The student response to the Brand Mission

The process of branding is complex. It requires an intimate knowledge of the product being represented and the ability to encapsulate all aspects of that product to market it to wider audiences. The products of branding are seen by many and broadcasted externally, but they are felt most intensely by those familiar to the product.

In William Jewell College’s Brand mission, Jewell is that product. This is the third installment in a series highlighting the Brand mission and will focus on the perspectives of current Jewell students.

Dalton Nelson, junior mathematics, Applied Critical Thought and Inquiry and dual-degree biomedical engineering major, thinks that the Brand mission is a constructive means for Jewell to combat decreasing incoming class sizes.

“I think that, as a whole, the Branding mission is good,” said Nelson. “I think that for a while William Jewell has been sort of going downhill, you can see that with admissions getting smaller and smaller every year and something had to be done. So, where do you start? You start with the identity of the campus, you start by getting recognized for something new. If you keep trying to do that same old thing and get a worse result every time, then clearly, it’s not working. I think the Brand mission is rejuvenating, and at first we’re drowning in it because it takes a lot to make a new identity but at the end of the day I think that’s what’s necessary to make an actual change to what Jewell is.”

William Hyde, senior business and political science major, agrees that the Brand mission is generally good but disagrees with some of the methodology used for its implementation.

“I think the whole process of identifying the brand mission statement was good, was admirable,” said Hyde. “I think that the brand mission statement that came out of it is good, I like it, I resonate with it. But, I think the implementation of it from then on was something they very easily could have included the Jewell community in but, from my reading of past articles and my understanding of the whole process, they did not. I do know from firsthand accounts that they did not include any of the business department in general, whether that be faculty or students. That just seems like a really big disconnect to me, it feels like that would’ve been the natural next step. Like, you’re living in community, why not include the Jewell community in this next marketing and rebranding campaign? We have marketing experts, we have brand and business experts. We have all of those people on campus.”

Nelson disagrees with Hyde’s concerns about inclusivity.

“I think that it’s enough to have had the input on finding what the brand mission statement should be, beyond that I don’t think you need to ask a student how to design a flyer or banner,” said Nelson.

Zak Carroll, junior Oxbridge Institutions and Policy major and former Student Senate president, was a member of the Brand Mission Steering Committee along with Freja Ingelstam and Ben Shinogle, graduated former Student Senate cabinet members. Carroll says that this platform allowed them to represent students throughout the decision-making process.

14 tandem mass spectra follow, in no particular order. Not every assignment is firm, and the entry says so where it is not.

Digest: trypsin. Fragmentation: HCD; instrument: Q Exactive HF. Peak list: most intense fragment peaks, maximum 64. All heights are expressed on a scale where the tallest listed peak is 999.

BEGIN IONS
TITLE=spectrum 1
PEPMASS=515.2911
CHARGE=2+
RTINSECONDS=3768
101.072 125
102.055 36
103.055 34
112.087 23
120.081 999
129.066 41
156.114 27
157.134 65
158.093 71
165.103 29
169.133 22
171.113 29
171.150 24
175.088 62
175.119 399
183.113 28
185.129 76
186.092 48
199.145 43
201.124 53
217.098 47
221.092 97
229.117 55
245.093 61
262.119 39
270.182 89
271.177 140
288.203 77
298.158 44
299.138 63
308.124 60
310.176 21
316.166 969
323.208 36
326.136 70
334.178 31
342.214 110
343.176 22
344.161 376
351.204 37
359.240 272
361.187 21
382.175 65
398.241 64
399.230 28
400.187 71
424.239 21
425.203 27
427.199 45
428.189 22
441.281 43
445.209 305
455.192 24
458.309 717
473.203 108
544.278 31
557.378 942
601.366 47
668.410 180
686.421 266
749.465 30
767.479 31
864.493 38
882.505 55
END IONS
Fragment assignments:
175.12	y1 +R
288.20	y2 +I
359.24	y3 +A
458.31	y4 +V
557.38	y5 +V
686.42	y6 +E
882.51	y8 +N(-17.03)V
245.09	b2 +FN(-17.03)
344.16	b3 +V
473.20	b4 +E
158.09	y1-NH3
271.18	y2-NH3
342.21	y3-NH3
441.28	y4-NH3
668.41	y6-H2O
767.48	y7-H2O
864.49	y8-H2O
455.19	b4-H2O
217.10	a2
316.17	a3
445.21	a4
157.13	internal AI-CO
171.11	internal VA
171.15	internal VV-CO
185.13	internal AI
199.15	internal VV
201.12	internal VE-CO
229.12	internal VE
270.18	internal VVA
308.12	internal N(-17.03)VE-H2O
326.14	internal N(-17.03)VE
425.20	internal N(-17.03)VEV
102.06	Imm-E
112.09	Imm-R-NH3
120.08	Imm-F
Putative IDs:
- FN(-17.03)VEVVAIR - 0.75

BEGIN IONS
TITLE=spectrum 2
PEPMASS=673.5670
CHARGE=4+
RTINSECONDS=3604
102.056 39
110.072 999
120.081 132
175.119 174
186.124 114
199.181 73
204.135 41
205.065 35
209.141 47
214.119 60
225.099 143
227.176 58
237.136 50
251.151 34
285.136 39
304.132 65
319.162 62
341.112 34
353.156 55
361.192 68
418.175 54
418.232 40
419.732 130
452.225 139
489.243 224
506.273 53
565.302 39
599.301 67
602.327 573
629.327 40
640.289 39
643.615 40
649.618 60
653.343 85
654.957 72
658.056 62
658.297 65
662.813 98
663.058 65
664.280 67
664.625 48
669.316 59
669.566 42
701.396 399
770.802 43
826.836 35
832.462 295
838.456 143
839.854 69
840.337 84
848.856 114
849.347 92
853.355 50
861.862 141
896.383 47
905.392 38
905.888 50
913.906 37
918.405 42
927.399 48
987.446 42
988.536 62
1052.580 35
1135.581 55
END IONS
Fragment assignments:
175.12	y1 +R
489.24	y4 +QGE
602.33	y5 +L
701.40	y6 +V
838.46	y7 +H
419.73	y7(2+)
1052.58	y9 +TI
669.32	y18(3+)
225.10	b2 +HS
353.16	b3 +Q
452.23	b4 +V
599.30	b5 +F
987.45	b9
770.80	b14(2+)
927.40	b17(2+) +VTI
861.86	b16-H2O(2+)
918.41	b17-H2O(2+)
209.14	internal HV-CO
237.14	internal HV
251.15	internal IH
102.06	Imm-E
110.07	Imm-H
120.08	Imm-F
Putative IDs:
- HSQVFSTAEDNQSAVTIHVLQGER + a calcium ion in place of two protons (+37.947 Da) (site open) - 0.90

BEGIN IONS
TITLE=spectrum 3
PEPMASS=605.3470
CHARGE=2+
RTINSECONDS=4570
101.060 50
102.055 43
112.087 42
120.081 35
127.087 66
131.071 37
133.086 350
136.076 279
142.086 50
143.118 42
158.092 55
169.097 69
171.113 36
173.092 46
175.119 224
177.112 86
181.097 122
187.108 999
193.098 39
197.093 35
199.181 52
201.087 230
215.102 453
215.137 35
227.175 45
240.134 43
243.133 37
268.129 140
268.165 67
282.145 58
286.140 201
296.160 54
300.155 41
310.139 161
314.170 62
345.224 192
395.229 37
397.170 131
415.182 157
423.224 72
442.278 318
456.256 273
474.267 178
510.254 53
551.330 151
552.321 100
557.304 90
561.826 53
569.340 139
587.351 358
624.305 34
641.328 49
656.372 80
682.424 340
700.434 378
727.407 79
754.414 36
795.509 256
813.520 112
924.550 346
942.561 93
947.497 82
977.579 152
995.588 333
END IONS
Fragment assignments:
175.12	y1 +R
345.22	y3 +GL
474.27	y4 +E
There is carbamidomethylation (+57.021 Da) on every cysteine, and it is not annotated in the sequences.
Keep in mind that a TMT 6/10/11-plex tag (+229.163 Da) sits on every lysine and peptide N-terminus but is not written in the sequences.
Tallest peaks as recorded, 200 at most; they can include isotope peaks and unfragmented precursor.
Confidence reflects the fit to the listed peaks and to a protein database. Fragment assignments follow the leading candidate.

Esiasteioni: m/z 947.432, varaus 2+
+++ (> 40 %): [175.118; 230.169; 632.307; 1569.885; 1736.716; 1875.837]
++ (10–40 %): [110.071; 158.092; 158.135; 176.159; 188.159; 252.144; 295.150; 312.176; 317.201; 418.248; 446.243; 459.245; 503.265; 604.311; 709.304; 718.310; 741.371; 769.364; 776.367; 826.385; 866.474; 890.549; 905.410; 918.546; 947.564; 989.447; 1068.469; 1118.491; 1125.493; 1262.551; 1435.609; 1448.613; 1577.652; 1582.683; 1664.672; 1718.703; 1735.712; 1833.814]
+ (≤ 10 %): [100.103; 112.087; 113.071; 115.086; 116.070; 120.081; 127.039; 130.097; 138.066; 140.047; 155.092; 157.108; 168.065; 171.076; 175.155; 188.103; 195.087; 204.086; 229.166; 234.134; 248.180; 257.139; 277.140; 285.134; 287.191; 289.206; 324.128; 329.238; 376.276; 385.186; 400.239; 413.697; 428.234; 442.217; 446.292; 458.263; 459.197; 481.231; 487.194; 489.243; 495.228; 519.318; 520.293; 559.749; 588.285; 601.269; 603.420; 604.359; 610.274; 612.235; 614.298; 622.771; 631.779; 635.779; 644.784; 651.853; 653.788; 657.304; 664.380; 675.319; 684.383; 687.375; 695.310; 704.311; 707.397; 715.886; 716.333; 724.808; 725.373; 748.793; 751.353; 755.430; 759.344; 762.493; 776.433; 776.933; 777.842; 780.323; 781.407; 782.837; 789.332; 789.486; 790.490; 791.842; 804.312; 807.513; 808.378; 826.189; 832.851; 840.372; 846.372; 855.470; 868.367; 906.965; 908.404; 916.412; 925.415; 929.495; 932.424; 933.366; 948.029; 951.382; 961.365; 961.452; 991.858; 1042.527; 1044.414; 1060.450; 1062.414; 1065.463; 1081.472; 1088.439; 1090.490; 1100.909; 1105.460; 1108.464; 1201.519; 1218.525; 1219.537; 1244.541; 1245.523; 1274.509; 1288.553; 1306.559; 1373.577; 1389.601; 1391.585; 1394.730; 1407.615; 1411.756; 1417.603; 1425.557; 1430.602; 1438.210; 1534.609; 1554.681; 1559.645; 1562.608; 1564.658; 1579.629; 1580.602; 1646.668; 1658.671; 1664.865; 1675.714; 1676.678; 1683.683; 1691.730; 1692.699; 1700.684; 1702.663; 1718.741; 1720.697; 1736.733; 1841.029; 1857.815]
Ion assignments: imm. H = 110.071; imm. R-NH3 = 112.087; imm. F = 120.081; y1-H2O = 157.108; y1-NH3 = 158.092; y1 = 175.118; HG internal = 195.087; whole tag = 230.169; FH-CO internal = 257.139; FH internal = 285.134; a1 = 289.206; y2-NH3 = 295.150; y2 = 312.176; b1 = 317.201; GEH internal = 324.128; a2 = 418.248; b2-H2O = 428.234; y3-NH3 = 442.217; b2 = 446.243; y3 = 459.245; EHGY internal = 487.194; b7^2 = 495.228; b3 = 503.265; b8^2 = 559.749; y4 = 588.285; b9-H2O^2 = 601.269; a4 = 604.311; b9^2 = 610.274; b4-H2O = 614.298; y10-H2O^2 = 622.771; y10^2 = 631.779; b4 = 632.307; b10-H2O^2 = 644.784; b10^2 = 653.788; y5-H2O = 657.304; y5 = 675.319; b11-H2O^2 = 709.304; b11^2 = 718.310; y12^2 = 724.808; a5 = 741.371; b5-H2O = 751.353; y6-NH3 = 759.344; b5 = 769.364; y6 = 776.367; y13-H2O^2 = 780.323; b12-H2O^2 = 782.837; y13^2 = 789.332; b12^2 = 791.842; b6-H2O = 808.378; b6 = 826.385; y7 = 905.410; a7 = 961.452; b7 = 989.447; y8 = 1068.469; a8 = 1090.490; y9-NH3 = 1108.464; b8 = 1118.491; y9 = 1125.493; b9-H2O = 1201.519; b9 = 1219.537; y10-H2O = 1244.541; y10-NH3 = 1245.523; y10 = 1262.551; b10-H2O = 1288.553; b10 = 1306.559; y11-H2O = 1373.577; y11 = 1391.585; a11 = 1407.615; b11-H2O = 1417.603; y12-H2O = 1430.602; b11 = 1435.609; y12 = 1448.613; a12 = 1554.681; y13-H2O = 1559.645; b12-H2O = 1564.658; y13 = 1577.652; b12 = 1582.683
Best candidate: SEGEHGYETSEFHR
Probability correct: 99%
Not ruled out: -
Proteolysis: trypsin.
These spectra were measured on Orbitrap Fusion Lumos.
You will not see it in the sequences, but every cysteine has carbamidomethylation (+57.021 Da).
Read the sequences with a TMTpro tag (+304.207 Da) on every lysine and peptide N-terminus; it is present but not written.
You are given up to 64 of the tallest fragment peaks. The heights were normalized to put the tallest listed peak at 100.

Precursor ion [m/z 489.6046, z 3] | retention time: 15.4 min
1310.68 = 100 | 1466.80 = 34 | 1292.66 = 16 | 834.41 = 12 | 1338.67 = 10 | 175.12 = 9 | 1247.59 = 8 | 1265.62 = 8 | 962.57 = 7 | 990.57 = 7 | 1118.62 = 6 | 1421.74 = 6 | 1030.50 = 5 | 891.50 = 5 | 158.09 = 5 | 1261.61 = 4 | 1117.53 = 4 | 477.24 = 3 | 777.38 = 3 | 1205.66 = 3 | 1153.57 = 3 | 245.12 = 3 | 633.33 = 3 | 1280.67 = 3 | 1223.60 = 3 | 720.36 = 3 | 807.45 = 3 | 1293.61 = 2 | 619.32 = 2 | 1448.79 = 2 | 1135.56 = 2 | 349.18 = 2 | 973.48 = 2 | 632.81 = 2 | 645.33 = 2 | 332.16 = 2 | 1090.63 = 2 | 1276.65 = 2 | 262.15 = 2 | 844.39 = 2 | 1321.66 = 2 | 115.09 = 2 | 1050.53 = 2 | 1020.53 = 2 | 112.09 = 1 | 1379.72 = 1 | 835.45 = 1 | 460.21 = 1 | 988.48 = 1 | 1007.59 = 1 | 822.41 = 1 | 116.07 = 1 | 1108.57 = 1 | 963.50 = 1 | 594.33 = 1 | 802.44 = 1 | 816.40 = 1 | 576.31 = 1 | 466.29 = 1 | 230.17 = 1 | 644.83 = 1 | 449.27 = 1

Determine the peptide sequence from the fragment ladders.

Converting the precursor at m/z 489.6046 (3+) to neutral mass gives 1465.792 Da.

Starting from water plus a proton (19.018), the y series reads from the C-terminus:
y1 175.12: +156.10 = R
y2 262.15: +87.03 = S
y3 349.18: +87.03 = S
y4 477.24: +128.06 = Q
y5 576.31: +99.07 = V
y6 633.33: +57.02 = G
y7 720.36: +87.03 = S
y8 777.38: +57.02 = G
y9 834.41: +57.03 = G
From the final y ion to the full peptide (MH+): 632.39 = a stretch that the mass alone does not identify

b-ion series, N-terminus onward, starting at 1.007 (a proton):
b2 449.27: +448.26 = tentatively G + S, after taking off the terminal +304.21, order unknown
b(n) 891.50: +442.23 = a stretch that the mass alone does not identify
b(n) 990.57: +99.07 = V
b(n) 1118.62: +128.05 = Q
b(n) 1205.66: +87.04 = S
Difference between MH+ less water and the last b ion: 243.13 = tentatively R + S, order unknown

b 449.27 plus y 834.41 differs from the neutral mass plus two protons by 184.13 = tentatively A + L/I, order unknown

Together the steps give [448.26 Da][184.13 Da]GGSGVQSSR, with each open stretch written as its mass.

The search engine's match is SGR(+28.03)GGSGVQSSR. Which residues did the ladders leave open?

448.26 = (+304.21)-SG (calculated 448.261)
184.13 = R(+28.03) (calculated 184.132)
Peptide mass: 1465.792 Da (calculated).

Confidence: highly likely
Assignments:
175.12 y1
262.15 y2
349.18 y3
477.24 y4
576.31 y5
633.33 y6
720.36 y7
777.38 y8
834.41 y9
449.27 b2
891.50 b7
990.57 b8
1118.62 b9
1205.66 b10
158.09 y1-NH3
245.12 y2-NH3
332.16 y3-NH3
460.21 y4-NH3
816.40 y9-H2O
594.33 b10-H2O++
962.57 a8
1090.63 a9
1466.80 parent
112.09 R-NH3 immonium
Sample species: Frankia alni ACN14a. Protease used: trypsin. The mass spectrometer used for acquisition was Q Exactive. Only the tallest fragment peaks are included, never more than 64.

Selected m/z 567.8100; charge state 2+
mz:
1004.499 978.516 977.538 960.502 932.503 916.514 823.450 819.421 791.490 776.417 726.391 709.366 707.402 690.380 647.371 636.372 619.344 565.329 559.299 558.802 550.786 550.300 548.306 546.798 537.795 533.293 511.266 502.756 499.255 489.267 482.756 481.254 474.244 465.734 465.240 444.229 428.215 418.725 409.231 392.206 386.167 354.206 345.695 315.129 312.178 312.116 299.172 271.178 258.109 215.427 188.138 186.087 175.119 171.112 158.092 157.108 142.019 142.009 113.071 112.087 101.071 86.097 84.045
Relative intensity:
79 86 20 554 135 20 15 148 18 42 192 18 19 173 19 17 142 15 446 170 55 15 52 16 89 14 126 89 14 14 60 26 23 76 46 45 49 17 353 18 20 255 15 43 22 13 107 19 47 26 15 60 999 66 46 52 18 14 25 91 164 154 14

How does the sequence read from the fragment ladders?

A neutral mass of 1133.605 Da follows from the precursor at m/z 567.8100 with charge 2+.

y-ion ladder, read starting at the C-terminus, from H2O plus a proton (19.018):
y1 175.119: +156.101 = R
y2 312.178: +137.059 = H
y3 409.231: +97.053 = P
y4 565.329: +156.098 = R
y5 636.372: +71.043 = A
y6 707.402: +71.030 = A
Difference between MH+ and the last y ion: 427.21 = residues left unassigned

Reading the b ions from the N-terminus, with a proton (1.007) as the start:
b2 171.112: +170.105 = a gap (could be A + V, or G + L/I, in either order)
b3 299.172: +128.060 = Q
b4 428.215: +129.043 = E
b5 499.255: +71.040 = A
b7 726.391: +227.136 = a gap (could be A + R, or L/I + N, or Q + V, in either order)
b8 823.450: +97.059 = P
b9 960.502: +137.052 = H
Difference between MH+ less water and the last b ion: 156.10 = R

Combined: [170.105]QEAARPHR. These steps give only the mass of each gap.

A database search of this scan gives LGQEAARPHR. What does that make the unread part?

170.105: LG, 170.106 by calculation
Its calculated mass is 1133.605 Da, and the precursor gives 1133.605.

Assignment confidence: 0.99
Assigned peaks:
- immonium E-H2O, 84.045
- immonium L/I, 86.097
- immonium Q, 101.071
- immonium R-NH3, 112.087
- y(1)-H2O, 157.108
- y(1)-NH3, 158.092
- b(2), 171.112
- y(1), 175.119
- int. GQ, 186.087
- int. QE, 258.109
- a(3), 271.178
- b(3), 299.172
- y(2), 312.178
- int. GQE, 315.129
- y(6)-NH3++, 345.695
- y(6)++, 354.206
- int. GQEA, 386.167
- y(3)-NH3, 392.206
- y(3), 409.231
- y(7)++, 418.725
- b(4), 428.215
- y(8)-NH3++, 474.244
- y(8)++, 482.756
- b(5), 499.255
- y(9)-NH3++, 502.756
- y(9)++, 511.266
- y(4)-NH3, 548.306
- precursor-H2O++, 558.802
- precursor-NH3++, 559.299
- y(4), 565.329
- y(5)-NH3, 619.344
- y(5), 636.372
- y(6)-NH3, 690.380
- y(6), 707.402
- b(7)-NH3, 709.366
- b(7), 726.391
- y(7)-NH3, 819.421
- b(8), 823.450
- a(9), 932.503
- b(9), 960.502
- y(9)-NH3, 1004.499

“I was quite impressed by the seriousness with which committee members took each other’s ideas, including those of the three student members,” said Carroll. “There were distinct moments when other committee members would ask us as students if we could share our experiences so that they could understand why students felt a certain way or how students view their time at Jewell. In addition, we were as much a part of the generative process for finding Jewell’s Brand Mission as any other member, including Administration members and Trustee members.”

Carroll emphasized that student representation was a large factor in the decisions made about the Brand mission, but admitted it is difficult for three people to represent an entire student body.

“Even if you intentionally try to represent the views of other students, it is hard to be constantly viewing a problem through the lens of somebody who is very different than yourself. I think the key to this was ensuring that the student representatives on the committee were not homogenous,” said Carroll.  

Despite students having different opinions on the process and implementation of the Brand mission, there has been limited pushback to the newly articulated central Jewell Philosophy: we are critical thinkers in community pursuing meaningful lives.

“I think it’s the meaning and the value behind our education,” said Nelson. “I mean, before they had these values, so you could say, ‘Oh, it’s good to have faith, or promote service,’ any of these different things. All of that is great, but, at the end of the day, what does it mean? Now that this is here, and after now being a part of our community for quite some time, it’s not so much about drowning in it, but more about implementing it. I think that it’s definitely impacting the students and I think that it should. I think students should be trying to reflect [on the Jewell philosophy] because I think that it’s only when we as students embrace it that it’ll actually become true and will have the positive influence that it should on the Jewell community.”

Sofia Arthurs-Schoppe

Sofia is a senior chemistry and communication major at William Jewell College. Currently she serves as the Editor in Chief of the Hilltop Monitor.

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